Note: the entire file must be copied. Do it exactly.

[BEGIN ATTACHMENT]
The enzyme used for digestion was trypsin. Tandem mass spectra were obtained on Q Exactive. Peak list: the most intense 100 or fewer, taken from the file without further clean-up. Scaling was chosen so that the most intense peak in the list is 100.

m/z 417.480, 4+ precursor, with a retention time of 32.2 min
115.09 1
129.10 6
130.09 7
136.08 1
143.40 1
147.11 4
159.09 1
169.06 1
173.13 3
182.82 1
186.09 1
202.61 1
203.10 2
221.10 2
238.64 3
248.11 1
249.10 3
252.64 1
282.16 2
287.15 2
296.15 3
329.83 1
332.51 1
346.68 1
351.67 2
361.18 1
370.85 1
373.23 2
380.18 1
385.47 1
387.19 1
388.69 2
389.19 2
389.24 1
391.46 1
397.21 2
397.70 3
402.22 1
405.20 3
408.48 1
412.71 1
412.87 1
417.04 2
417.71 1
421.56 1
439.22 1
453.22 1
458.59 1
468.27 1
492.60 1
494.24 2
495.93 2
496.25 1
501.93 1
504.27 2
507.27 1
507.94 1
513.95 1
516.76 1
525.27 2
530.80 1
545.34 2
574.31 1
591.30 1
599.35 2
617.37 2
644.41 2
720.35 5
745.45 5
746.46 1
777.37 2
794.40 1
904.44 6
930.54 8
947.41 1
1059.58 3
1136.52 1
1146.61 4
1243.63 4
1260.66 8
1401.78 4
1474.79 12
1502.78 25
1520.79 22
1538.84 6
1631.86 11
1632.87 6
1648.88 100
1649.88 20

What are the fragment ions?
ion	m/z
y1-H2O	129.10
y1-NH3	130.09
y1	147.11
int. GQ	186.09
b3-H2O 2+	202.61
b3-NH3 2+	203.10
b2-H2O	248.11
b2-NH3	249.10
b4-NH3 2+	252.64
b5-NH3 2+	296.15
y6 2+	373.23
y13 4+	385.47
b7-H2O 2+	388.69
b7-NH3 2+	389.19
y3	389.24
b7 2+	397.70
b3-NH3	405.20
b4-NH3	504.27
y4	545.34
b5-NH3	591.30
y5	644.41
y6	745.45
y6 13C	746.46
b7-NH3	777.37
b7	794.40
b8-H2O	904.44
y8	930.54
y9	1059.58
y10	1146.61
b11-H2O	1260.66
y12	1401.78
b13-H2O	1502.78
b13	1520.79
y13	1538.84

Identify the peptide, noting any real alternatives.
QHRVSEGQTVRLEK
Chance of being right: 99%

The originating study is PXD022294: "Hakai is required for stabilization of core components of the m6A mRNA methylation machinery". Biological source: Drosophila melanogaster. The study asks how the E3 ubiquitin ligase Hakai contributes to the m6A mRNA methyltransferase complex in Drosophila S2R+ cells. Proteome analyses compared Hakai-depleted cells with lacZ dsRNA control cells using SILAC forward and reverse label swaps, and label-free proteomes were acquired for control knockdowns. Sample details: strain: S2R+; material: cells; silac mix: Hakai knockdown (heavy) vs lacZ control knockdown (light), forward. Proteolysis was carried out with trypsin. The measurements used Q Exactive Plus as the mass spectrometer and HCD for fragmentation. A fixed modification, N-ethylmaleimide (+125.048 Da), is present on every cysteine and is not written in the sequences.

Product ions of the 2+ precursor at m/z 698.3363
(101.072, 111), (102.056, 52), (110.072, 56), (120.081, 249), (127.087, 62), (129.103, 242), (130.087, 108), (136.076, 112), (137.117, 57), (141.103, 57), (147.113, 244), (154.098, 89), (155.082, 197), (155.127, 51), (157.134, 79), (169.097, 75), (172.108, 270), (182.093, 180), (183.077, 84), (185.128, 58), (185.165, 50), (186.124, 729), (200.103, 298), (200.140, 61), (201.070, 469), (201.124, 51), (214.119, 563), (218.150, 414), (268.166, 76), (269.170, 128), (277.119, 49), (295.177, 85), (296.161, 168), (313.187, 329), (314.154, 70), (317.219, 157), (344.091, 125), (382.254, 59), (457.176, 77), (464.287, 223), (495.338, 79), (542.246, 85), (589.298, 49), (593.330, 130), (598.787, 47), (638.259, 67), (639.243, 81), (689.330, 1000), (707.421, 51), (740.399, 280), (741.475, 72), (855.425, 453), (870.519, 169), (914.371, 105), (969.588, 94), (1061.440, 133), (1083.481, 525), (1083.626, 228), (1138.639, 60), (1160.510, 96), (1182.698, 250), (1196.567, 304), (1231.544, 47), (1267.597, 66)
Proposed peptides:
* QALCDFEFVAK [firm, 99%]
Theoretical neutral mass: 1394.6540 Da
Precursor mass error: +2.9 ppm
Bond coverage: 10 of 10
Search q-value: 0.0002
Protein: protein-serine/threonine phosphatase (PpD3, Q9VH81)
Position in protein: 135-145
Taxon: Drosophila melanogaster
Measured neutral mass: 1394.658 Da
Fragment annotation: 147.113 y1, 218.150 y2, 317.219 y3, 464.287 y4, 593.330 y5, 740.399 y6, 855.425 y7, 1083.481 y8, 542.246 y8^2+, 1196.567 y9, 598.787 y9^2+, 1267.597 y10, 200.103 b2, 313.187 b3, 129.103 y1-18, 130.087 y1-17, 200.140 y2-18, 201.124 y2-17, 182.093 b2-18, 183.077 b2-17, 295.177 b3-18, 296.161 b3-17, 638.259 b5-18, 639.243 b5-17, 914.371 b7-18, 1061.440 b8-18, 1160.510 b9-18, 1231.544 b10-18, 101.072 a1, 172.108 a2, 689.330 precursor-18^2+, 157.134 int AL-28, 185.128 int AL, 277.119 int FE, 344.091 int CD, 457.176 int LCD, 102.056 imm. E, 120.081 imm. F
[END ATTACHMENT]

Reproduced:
The enzyme used for digestion was trypsin. Tandem mass spectra were obtained on Q Exactive. Peak list: the most intense 100 or fewer, taken from the file without further clean-up. Scaling was chosen so that the most intense peak in the list is 100.

m/z 417.480, 4+ precursor, with a retention time of 32.2 min
115.09 1
129.10 6
130.09 7
136.08 1
143.40 1
147.11 4
159.09 1
169.06 1
173.13 3
182.82 1
186.09 1
202.61 1
203.10 2
221.10 2
238.64 3
248.11 1
249.10 3
252.64 1
282.16 2
287.15 2
296.15 3
329.83 1
332.51 1
346.68 1
351.67 2
361.18 1
370.85 1
373.23 2
380.18 1
385.47 1
387.19 1
388.69 2
389.19 2
389.24 1
391.46 1
397.21 2
397.70 3
402.22 1
405.20 3
408.48 1
412.71 1
412.87 1
417.04 2
417.71 1
421.56 1
439.22 1
453.22 1
458.59 1
468.27 1
492.60 1
494.24 2
495.93 2
496.25 1
501.93 1
504.27 2
507.27 1
507.94 1
513.95 1
516.76 1
525.27 2
530.80 1
545.34 2
574.31 1
591.30 1
599.35 2
617.37 2
644.41 2
720.35 5
745.45 5
746.46 1
777.37 2
794.40 1
904.44 6
930.54 8
947.41 1
1059.58 3
1136.52 1
1146.61 4
1243.63 4
1260.66 8
1401.78 4
1474.79 12
1502.78 25
1520.79 22
1538.84 6
1631.86 11
1632.87 6
1648.88 100
1649.88 20

What are the fragment ions?
ion	m/z
y1-H2O	129.10
y1-NH3	130.09
y1	147.11
int. GQ	186.09
b3-H2O 2+	202.61
b3-NH3 2+	203.10
b2-H2O	248.11
b2-NH3	249.10
b4-NH3 2+	252.64
b5-NH3 2+	296.15
y6 2+	373.23
y13 4+	385.47
b7-H2O 2+	388.69
b7-NH3 2+	389.19
y3	389.24
b7 2+	397.70
b3-NH3	405.20
b4-NH3	504.27
y4	545.34
b5-NH3	591.30
y5	644.41
y6	745.45
y6 13C	746.46
b7-NH3	777.37
b7	794.40
b8-H2O	904.44
y8	930.54
y9	1059.58
y10	1146.61
b11-H2O	1260.66
y12	1401.78
b13-H2O	1502.78
b13	1520.79
y13	1538.84

Identify the peptide, noting any real alternatives.
QHRVSEGQTVRLEK
Chance of being right: 99%

The originating study is PXD022294: "Hakai is required for stabilization of core components of the m6A mRNA methylation machinery". Biological source: Drosophila melanogaster. The study asks how the E3 ubiquitin ligase Hakai contributes to the m6A mRNA methyltransferase complex in Drosophila S2R+ cells. Proteome analyses compared Hakai-depleted cells with lacZ dsRNA control cells using SILAC forward and reverse label swaps, and label-free proteomes were acquired for control knockdowns. Sample details: strain: S2R+; material: cells; silac mix: Hakai knockdown (heavy) vs lacZ control knockdown (light), forward. Proteolysis was carried out with trypsin. The measurements used Q Exactive Plus as the mass spectrometer and HCD for fragmentation. A fixed modification, N-ethylmaleimide (+125.048 Da), is present on every cysteine and is not written in the sequences.

Product ions of the 2+ precursor at m/z 698.3363
(101.072, 111), (102.056, 52), (110.072, 56), (120.081, 249), (127.087, 62), (129.103, 242), (130.087, 108), (136.076, 112), (137.117, 57), (141.103, 57), (147.113, 244), (154.098, 89), (155.082, 197), (155.127, 51), (157.134, 79), (169.097, 75), (172.108, 270), (182.093, 180), (183.077, 84), (185.128, 58), (185.165, 50), (186.124, 729), (200.103, 298), (200.140, 61), (201.070, 469), (201.124, 51), (214.119, 563), (218.150, 414), (268.166, 76), (269.170, 128), (277.119, 49), (295.177, 85), (296.161, 168), (313.187, 329), (314.154, 70), (317.219, 157), (344.091, 125), (382.254, 59), (457.176, 77), (464.287, 223), (495.338, 79), (542.246, 85), (589.298, 49), (593.330, 130), (598.787, 47), (638.259, 67), (639.243, 81), (689.330, 1000), (707.421, 51), (740.399, 280), (741.475, 72), (855.425, 453), (870.519, 169), (914.371, 105), (969.588, 94), (1061.440, 133), (1083.481, 525), (1083.626, 228), (1138.639, 60), (1160.510, 96), (1182.698, 250), (1196.567, 304), (1231.544, 47), (1267.597, 66)
Proposed peptides:
* QALCDFEFVAK [firm, 99%]
Theoretical neutral mass: 1394.6540 Da
Precursor mass error: +2.9 ppm
Bond coverage: 10 of 10
Search q-value: 0.0002
Protein: protein-serine/threonine phosphatase (PpD3, Q9VH81)
Position in protein: 135-145
Taxon: Drosophila melanogaster
Measured neutral mass: 1394.658 Da
Fragment annotation: 147.113 y1, 218.150 y2, 317.219 y3, 464.287 y4, 593.330 y5, 740.399 y6, 855.425 y7, 1083.481 y8, 542.246 y8^2+, 1196.567 y9, 598.787 y9^2+, 1267.597 y10, 200.103 b2, 313.187 b3, 129.103 y1-18, 130.087 y1-17, 200.140 y2-18, 201.124 y2-17, 182.093 b2-18, 183.077 b2-17, 295.177 b3-18, 296.161 b3-17, 638.259 b5-18, 639.243 b5-17, 914.371 b7-18, 1061.440 b8-18, 1160.510 b9-18, 1231.544 b10-18, 101.072 a1, 172.108 a2, 689.330 precursor-18^2+, 157.134 int AL-28, 185.128 int AL, 277.119 int FE, 344.091 int CD, 457.176 int LCD, 102.056 imm. E, 120.081 imm. F